64.  In all settings where education is provided, a headteacher or an experienced early years teacher with the responsibility points should be appointed as head of the unit. The School Teachers' Pay and Conditions Document should apply to all staff employed as teachers in the provision of nursery education.

  65.  Each member of staff should be allowed a fair and transparent salary structure and conditions of service. Each member of staff should be aware of the career opportunities available and have an entitlement to induction and ongoing in-service training and education.

  66.  There should be strict procedures and checks, including criminal record checks, to ensure the protection and welfare of children. These procedures should be transparent and consistent across all settings and aim to guarantee the safety and well-being for children.


  67.  The NUT believes that the inspection of all early years education provision should be based on the following common principles.

    —  All forms of provision for young children should be subject to the same rigorous system of regulation and inspection.

    —  The main focus of the external inspection should be on whether or not an institution has effective systems and procedures for self-evaluation and improvement.

    —  There should be common standards for staffing, premises (indoor and outdoor), the curriculum, health and safety etc against which all providers of education are inspected.

    —  Making judgements about provision should be a corporate activity and, therefore, one inspector acting alone is not satisfactory.

    —  All inspectors should be appropriately qualified and have significant early years experience.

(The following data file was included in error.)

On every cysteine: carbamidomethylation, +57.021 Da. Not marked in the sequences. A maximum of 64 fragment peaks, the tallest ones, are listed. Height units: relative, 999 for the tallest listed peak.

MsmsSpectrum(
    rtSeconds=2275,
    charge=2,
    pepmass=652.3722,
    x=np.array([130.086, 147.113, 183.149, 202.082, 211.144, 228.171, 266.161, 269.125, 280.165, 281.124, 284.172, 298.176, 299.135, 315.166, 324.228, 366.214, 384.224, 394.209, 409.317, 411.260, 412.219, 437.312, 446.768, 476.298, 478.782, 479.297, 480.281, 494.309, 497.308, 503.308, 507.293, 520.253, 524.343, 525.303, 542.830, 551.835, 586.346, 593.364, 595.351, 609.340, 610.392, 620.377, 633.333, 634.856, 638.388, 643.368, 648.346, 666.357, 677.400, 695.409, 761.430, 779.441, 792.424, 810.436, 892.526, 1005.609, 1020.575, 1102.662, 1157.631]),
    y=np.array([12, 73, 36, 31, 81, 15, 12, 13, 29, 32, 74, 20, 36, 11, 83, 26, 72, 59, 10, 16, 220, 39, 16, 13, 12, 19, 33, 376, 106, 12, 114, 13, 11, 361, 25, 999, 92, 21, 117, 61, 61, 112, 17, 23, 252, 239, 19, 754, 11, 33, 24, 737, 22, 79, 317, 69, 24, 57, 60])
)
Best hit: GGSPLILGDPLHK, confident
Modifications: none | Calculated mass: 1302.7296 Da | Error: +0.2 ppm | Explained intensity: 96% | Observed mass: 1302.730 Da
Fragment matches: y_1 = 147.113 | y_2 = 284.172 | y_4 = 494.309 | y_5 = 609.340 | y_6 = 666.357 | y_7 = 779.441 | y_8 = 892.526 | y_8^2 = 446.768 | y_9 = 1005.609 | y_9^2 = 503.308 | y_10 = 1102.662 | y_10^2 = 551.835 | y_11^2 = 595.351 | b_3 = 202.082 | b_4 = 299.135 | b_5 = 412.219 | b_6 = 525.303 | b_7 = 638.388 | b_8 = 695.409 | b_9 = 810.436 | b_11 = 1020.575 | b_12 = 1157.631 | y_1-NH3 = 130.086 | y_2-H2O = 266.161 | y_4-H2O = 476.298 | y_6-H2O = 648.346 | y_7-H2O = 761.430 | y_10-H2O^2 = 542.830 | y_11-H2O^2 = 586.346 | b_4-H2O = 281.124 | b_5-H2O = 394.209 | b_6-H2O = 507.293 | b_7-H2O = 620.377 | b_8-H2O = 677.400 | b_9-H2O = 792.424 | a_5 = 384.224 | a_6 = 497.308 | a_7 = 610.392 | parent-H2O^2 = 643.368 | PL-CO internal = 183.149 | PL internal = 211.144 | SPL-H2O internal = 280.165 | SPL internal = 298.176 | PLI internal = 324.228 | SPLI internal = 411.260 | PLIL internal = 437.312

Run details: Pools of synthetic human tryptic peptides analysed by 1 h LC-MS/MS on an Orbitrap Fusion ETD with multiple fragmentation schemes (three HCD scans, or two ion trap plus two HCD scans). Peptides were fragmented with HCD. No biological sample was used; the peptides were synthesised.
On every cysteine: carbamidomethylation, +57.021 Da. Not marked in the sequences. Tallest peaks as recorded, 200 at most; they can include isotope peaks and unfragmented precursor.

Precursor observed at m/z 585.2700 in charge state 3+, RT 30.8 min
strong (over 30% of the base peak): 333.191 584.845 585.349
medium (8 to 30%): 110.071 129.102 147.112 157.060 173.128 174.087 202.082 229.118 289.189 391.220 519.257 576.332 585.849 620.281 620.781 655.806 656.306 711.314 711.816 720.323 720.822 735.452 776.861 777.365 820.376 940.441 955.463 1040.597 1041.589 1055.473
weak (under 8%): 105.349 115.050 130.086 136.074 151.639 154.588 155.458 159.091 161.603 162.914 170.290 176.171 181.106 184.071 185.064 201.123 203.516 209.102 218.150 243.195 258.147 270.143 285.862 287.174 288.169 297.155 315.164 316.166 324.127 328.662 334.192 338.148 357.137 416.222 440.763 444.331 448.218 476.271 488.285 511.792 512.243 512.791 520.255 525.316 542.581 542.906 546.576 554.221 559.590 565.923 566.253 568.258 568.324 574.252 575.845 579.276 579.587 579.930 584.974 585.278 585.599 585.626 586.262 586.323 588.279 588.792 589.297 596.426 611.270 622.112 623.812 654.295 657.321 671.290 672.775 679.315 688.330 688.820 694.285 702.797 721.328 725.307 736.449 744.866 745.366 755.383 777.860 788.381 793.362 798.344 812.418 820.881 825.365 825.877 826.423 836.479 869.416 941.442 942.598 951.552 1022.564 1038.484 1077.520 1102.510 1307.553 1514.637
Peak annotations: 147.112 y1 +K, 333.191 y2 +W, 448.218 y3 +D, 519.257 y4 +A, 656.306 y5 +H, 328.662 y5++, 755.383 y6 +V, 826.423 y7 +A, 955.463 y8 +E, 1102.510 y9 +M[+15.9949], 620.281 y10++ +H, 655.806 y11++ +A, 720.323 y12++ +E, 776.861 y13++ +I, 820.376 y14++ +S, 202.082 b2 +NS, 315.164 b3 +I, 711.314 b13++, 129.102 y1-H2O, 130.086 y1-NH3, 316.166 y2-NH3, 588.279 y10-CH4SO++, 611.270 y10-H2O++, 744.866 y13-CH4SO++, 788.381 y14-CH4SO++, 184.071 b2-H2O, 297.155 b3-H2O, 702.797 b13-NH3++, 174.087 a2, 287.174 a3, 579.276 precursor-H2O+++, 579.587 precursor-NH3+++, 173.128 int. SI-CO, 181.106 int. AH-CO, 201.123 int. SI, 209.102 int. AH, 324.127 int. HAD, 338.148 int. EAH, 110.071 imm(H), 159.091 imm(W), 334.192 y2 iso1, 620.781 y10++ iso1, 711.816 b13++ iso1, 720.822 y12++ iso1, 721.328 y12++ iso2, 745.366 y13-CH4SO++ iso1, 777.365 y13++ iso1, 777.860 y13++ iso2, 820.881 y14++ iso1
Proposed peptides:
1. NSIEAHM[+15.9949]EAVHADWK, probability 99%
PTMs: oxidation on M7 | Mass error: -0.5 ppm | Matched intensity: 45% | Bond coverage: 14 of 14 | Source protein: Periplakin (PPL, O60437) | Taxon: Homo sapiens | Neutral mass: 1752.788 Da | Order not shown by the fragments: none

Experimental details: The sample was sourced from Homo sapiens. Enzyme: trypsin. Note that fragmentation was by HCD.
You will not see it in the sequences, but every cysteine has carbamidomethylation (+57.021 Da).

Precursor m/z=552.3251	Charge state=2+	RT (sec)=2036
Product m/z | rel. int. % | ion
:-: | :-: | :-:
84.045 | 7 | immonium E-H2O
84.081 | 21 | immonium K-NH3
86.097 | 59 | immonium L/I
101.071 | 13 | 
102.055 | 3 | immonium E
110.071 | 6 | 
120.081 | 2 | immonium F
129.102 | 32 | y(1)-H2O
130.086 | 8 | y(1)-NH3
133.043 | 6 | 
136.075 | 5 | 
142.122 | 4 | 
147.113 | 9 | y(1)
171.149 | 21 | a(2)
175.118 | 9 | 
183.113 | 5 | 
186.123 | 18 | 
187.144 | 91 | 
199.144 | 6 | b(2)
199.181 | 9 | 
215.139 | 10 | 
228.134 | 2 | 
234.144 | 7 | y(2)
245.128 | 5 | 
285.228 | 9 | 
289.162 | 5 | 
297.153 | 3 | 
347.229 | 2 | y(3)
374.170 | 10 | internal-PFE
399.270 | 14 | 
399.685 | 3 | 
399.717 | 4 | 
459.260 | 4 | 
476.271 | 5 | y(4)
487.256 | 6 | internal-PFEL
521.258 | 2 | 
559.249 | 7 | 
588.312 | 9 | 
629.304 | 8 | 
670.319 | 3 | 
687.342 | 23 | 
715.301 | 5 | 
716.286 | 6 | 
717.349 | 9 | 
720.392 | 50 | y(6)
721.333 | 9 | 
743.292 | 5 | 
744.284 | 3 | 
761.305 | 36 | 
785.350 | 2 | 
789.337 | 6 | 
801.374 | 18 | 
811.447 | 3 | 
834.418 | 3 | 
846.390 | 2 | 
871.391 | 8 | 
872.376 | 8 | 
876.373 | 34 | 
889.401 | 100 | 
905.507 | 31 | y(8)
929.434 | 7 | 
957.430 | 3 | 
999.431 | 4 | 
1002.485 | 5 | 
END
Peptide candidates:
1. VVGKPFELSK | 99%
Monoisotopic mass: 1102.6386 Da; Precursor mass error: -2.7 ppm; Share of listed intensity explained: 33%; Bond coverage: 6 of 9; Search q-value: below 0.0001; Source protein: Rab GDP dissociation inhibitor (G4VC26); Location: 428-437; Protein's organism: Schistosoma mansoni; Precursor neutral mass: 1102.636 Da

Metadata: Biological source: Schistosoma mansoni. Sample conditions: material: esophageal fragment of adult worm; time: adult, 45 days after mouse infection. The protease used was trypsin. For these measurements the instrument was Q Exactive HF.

68.  It is the view of the NUT that the inspection system should be re-thought—neither the existing "Section 10" OFSTED system of inspection for maintained schools nor the "Section 5" Registered Nursery Inspector System are appropriate. The latest proposals for the establishment of a new and distinct arm of OFSTED, the "Early Years Directorate", now means that the responsibility for the regulation of all forms of provision for young children will fall under the authority of Her Majesty's Chief Inspector of Schools. However, the NUT is concerned that such arrangements could lead to the alienation of teachers and other practitioners from the process of quality assurance and evaluation as it has in statutory school education.

  69.  The achievement of reliable and consistent judgements is even less likely if inspections are undertaken by one person. A requirement for inspections to be undertaken by an inspection team (or a pair of inspectors) is just as likely to be welcomed by the inspectors themselves as it would be by providers of early years education.

  70.  The most productive form of inspection is one whereby the inspector understands the processes at work and there is a clear link to advice. Those being inspected must respect the judgements being made. Where such understanding is not present, on the one hand, the inspector's judgements may lack relevance in credibility, while on the other, the wool may be pulled over the eyes of the inspector. The composition of inspection teams must, therefore, be suitable—ie, the qualifications, training and experience of the inspectors themselves should be appropriate to the provision being inspected.


  71.  The integrated provision of education and care is highly desirable. It is obviously of considerable benefit for young children and their parents if the services which they need are available "under one roof" and interlinked as seamlessly as possible. In practice, however, "education" and "care" have distinct traditions which should be recognised, equally respected and further developed. A regulatory framework must seek to enhance the qualities associated with each tradition and must not result in provision which is based on little more than the lowest common denominator.